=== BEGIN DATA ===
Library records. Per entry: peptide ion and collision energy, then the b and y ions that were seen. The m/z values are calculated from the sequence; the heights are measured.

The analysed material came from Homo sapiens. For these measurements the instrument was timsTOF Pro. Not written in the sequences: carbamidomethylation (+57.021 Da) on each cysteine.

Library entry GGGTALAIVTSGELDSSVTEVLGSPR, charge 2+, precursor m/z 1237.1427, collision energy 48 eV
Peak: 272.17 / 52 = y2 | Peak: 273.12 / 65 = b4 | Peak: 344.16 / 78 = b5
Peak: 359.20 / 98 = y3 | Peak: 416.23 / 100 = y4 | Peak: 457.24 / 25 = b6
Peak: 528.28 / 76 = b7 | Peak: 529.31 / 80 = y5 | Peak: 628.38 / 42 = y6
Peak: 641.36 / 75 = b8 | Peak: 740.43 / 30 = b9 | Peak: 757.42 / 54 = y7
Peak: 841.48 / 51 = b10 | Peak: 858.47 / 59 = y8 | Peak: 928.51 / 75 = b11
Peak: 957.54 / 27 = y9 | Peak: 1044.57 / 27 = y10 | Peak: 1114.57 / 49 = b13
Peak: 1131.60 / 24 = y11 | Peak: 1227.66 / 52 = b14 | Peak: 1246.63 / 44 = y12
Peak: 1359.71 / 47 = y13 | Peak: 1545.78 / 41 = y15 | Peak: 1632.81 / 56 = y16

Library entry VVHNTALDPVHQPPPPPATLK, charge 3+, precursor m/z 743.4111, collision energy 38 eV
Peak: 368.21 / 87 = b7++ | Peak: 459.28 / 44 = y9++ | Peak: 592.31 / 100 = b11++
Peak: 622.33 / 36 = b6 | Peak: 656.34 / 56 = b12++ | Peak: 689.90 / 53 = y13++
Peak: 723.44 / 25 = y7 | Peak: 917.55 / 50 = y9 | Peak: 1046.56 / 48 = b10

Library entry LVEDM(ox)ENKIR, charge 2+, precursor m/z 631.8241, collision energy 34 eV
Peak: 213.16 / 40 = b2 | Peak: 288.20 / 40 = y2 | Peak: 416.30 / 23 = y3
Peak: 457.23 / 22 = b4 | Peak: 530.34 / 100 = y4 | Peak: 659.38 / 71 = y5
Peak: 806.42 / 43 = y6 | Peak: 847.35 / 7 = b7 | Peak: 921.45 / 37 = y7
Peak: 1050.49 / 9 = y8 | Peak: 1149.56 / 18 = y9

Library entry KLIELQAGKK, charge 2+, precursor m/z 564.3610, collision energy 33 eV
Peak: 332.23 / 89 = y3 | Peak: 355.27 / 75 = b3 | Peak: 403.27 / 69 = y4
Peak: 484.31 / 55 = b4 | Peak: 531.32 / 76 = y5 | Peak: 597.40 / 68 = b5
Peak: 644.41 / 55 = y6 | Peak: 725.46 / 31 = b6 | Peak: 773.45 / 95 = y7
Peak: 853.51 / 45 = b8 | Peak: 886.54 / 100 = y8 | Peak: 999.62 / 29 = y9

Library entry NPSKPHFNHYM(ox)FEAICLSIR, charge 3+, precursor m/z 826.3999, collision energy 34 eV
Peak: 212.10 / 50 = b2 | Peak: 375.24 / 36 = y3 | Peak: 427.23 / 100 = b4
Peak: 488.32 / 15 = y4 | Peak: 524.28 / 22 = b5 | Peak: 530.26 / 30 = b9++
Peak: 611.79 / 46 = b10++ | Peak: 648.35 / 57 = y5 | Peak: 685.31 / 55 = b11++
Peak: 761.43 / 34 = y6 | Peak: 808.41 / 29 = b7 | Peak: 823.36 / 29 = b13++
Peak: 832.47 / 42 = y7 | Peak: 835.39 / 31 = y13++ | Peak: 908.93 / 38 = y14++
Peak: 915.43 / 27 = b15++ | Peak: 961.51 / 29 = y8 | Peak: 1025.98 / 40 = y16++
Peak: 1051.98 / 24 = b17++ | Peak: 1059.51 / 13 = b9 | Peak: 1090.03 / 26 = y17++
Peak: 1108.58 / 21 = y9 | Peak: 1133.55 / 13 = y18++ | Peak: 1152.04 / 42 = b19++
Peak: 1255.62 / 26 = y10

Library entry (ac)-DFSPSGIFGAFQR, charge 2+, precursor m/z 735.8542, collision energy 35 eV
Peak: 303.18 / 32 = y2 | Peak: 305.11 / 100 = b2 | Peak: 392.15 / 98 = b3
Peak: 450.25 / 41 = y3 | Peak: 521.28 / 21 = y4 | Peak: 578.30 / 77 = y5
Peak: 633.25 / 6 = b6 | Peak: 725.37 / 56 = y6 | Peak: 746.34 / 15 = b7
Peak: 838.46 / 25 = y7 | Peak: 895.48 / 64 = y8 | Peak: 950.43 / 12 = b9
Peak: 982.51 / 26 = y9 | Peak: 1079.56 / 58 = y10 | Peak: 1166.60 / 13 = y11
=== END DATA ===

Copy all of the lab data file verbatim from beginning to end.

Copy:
Library records. Per entry: peptide ion and collision energy, then the b and y ions that were seen. The m/z values are calculated from the sequence; the heights are measured.

The analysed material came from Homo sapiens. For these measurements the instrument was timsTOF Pro. Not written in the sequences: carbamidomethylation (+57.021 Da) on each cysteine.

Library entry GGGTALAIVTSGELDSSVTEVLGSPR, charge 2+, precursor m/z 1237.1427, collision energy 48 eV
Peak: 272.17 / 52 = y2 | Peak: 273.12 / 65 = b4 | Peak: 344.16 / 78 = b5
Peak: 359.20 / 98 = y3 | Peak: 416.23 / 100 = y4 | Peak: 457.24 / 25 = b6
Peak: 528.28 / 76 = b7 | Peak: 529.31 / 80 = y5 | Peak: 628.38 / 42 = y6
Peak: 641.36 / 75 = b8 | Peak: 740.43 / 30 = b9 | Peak: 757.42 / 54 = y7
Peak: 841.48 / 51 = b10 | Peak: 858.47 / 59 = y8 | Peak: 928.51 / 75 = b11
Peak: 957.54 / 27 = y9 | Peak: 1044.57 / 27 = y10 | Peak: 1114.57 / 49 = b13
Peak: 1131.60 / 24 = y11 | Peak: 1227.66 / 52 = b14 | Peak: 1246.63 / 44 = y12
Peak: 1359.71 / 47 = y13 | Peak: 1545.78 / 41 = y15 | Peak: 1632.81 / 56 = y16

Library entry VVHNTALDPVHQPPPPPATLK, charge 3+, precursor m/z 743.4111, collision energy 38 eV
Peak: 368.21 / 87 = b7++ | Peak: 459.28 / 44 = y9++ | Peak: 592.31 / 100 = b11++
Peak: 622.33 / 36 = b6 | Peak: 656.34 / 56 = b12++ | Peak: 689.90 / 53 = y13++
Peak: 723.44 / 25 = y7 | Peak: 917.55 / 50 = y9 | Peak: 1046.56 / 48 = b10

Library entry LVEDM(ox)ENKIR, charge 2+, precursor m/z 631.8241, collision energy 34 eV
Peak: 213.16 / 40 = b2 | Peak: 288.20 / 40 = y2 | Peak: 416.30 / 23 = y3
Peak: 457.23 / 22 = b4 | Peak: 530.34 / 100 = y4 | Peak: 659.38 / 71 = y5
Peak: 806.42 / 43 = y6 | Peak: 847.35 / 7 = b7 | Peak: 921.45 / 37 = y7
Peak: 1050.49 / 9 = y8 | Peak: 1149.56 / 18 = y9

Library entry KLIELQAGKK, charge 2+, precursor m/z 564.3610, collision energy 33 eV
Peak: 332.23 / 89 = y3 | Peak: 355.27 / 75 = b3 | Peak: 403.27 / 69 = y4
Peak: 484.31 / 55 = b4 | Peak: 531.32 / 76 = y5 | Peak: 597.40 / 68 = b5
Peak: 644.41 / 55 = y6 | Peak: 725.46 / 31 = b6 | Peak: 773.45 / 95 = y7
Peak: 853.51 / 45 = b8 | Peak: 886.54 / 100 = y8 | Peak: 999.62 / 29 = y9

Library entry NPSKPHFNHYM(ox)FEAICLSIR, charge 3+, precursor m/z 826.3999, collision energy 34 eV
Peak: 212.10 / 50 = b2 | Peak: 375.24 / 36 = y3 | Peak: 427.23 / 100 = b4
Peak: 488.32 / 15 = y4 | Peak: 524.28 / 22 = b5 | Peak: 530.26 / 30 = b9++
Peak: 611.79 / 46 = b10++ | Peak: 648.35 / 57 = y5 | Peak: 685.31 / 55 = b11++
Peak: 761.43 / 34 = y6 | Peak: 808.41 / 29 = b7 | Peak: 823.36 / 29 = b13++
Peak: 832.47 / 42 = y7 | Peak: 835.39 / 31 = y13++ | Peak: 908.93 / 38 = y14++
Peak: 915.43 / 27 = b15++ | Peak: 961.51 / 29 = y8 | Peak: 1025.98 / 40 = y16++
Peak: 1051.98 / 24 = b17++ | Peak: 1059.51 / 13 = b9 | Peak: 1090.03 / 26 = y17++
Peak: 1108.58 / 21 = y9 | Peak: 1133.55 / 13 = y18++ | Peak: 1152.04 / 42 = b19++
Peak: 1255.62 / 26 = y10

Library entry (ac)-DFSPSGIFGAFQR, charge 2+, precursor m/z 735.8542, collision energy 35 eV
Peak: 303.18 / 32 = y2 | Peak: 305.11 / 100 = b2 | Peak: 392.15 / 98 = b3
Peak: 450.25 / 41 = y3 | Peak: 521.28 / 21 = y4 | Peak: 578.30 / 77 = y5
Peak: 633.25 / 6 = b6 | Peak: 725.37 / 56 = y6 | Peak: 746.34 / 15 = b7
Peak: 838.46 / 25 = y7 | Peak: 895.48 / 64 = y8 | Peak: 950.43 / 12 = b9
Peak: 982.51 / 26 = y9 | Peak: 1079.56 / 58 = y10 | Peak: 1166.60 / 13 = y11